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It’s not what you say but how you say it

June 17, 2020

We are constantly sending signals that communicate emotion, intent, and even underlying medical conditions. These signals can take the form of facial macro and micro expressions, variations in posture and body movements, as well as minute fluctuations in vocal pitch, frequency, and pronunciations.

Speech and video analytics to characterize human behavior

We are constantly sending signals that communicate emotion, intent, and even underlying medical conditions. These signals can take the form of facial macro and micro expressions, variations in posture and body movements, as well as minute fluctuations in vocal pitch, frequency, and pronunciations.  AI is now at a point where we can read and interpret these signals for both business and health care purposes.

Ongoing development of digital diagnostics and increased adoption of telemedicine technologies are opening doors to extract visual, auditory, and text-based biomarkers that point toward diagnoses, both mental and physical, to improve patient access and outcomes. Beyond healthcare, the current acceleration in the adoption of video-based conferencing and recruiting also creates the opportunity for interesting applications and the development of novel datasets outside of medicine and research. For instance, we can contemplate the ability to provide detailed real-time feedback on emotional cues in employee and customer interactions to optimize hiring and sales.

Comprehensive AI-based video analytics requires a multimodal approach, combining insights from video, audio, and text into a single data stream. Individual features are often limited to predicting the most obvious of human behaviors, (e.g. smiling means happy or saying “I’m sad.” means sad). Likewise, when analyzed separately, modes like transcribed text can be brittle, as they are subject to deceit, sarcasm, or misinterpretation. Combining modes and passing them through statistical machine learning models enables the identification of important features and the creation of higher-dimensional features, unlocking deeper insight and better predictive ability.  

Leveraging the power of multimodal analysis

The power of a multimodal approach stems from each mode contributing unique information that complements features from the other types. Here, we unpack some of the key insights conveyed by each mode.

Video: Video features tend to be fairly intuitive, focusing on facial expressions and body postures in each frame (e.g. pupil dilation, blink rate, gaze location, eye movements, head orientation, and head movements). Tracking gaze and identifying subtle emotional differences between facial expressions is possible through trained neural networks. Further, state-of-the-art approaches apply transfer learning from existing face analysis models to predict more complex phenomena including visible physiological conditions such as strokes, seizures, and other movement disorders of the face.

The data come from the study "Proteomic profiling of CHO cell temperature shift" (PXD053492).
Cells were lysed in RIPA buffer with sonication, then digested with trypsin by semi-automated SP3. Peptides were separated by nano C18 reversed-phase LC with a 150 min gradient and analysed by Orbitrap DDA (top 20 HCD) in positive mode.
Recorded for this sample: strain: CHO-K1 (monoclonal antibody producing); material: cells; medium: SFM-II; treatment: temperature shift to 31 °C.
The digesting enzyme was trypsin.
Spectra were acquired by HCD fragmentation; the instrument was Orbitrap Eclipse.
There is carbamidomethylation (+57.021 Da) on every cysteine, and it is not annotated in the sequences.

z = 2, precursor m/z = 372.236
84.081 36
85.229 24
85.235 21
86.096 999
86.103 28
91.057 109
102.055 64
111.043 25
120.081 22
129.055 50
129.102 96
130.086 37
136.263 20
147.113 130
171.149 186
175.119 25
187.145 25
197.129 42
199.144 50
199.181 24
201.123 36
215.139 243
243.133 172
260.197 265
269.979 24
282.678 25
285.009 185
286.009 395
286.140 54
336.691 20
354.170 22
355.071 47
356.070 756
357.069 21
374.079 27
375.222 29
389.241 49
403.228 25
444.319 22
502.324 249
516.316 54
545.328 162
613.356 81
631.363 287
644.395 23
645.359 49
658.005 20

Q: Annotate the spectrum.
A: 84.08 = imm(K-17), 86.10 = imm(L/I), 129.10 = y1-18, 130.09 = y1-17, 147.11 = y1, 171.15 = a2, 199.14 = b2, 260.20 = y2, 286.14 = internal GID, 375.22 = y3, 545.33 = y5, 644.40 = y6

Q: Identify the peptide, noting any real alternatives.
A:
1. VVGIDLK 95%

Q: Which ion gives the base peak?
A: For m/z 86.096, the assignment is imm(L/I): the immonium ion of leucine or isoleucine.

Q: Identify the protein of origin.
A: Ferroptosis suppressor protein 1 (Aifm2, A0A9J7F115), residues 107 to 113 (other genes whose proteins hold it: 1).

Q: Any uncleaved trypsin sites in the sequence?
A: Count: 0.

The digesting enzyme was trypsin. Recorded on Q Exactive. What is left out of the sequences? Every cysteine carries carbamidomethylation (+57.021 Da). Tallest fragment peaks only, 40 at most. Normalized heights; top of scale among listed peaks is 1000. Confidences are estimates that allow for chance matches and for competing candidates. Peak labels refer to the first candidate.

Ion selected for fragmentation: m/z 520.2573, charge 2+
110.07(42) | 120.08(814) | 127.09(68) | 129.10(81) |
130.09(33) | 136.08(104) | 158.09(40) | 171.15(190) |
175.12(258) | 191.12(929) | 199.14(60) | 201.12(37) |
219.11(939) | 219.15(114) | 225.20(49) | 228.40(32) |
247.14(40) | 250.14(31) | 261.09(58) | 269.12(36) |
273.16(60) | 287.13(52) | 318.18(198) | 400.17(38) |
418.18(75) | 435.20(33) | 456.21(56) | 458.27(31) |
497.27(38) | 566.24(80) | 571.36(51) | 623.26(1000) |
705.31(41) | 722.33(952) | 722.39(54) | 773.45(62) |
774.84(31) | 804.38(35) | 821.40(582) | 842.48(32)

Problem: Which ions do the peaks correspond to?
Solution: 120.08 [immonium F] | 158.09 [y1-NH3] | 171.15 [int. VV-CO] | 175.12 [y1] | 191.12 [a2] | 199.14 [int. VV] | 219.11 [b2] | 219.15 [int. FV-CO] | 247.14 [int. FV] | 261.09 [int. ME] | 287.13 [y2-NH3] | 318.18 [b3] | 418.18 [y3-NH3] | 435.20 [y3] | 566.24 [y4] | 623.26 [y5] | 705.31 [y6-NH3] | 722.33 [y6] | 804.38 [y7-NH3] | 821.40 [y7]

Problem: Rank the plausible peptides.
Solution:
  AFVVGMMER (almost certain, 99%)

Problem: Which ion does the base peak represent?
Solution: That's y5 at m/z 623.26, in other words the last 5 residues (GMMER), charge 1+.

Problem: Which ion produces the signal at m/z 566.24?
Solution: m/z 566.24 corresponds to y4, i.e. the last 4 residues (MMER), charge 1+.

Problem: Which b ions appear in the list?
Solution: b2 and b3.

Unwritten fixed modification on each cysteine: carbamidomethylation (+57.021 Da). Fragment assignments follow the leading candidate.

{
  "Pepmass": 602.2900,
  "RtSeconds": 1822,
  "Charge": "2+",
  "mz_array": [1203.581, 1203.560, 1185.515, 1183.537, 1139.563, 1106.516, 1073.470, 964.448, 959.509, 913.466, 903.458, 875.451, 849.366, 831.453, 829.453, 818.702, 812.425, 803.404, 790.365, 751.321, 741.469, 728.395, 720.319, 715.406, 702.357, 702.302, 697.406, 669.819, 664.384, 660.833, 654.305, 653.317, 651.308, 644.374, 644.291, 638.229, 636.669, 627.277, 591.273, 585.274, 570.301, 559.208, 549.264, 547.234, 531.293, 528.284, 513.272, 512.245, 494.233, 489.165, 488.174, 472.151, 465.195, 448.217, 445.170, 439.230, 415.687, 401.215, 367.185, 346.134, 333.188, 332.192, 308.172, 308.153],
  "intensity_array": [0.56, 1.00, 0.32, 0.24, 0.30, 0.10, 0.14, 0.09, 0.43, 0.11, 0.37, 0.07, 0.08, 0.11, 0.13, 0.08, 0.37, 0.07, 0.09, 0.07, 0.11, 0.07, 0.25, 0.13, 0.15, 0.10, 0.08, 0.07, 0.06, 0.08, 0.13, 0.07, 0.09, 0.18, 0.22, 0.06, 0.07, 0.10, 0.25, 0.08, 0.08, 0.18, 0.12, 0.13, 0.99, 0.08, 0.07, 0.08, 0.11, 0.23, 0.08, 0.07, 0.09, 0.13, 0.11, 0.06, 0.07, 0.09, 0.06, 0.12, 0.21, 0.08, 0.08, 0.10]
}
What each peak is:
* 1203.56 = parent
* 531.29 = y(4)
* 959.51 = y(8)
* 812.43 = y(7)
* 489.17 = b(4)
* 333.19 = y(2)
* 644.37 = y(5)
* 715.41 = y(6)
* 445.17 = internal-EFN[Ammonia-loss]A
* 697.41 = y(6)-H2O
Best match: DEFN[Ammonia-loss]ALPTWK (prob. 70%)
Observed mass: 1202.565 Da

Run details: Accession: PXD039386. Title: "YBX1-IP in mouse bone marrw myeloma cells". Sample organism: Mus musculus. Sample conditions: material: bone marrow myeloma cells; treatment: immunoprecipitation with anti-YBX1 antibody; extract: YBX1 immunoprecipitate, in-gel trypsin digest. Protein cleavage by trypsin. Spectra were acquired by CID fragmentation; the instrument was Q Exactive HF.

Audio: Frequency information can be extracted from audio recordings, of speech or other sound waves, to measure intonation and inflection.  This helps to distinguish how people speak, as opposed to simply what they say. From the time and frequency representations of audio signals, we can also extract features related to phonation--the way in which a speaker produces sounds--and use these to quantify and predict emotions or physiological conditions.

Text: Text can be transcribed from video and audio recordings of human speech. Cloud service providers now host a variety of API services with state-of-the-art tools that not only provide transcripts in real-time, but also additional features such as word-timing, transcription confidence, and alternative interpretations. Machine learning models and natural language processing techniques can then be applied on top of raw text features to extract keywords, sentiment, and semantic context, which enable topic modeling and automated summarization.

Combining these modalities enables us to quantify human behaviors in novel ways. In the coming years, progress in real-time video analytics will move us toward more human-like interactions with the machines we use on a daily basis. Through advances not only in processing speed but also in our ability to decode natural language and extract context and sentiment, we are providing the foundation for more conversant AI platforms. Additionally, as cloud computing companies continue to devote more resources toward healthcare applications, we expect to see more API offerings for audio-based speech analytics, which will be required to drive automation in telemedicine.

Developing a custom, scalable pipeline remains necessary for specialized video analytics applications. While numerous software packages are available, there are significant barriers preventing adoption: organizations must first identify software, train or hire qualified developers, do the actual development, deploy, and then maintain the solution. With full-stack experience building custom video analytics solutions, Mercury Data Science helps companies accelerate application development from ideation to deployment.

The Bottom Line

  • The use of video analytics is poised to bring advances across many disciplines including digital health, recruiting, and sales.
  • Measuring and predicting human behavior remains a challenge, but video analytics are moving us toward better prediction outcomes, often in real-time.
  • Many technologies exist to rapidly and easily analyze audio and video content to extract mode-specific features for use within behavioral AI applications.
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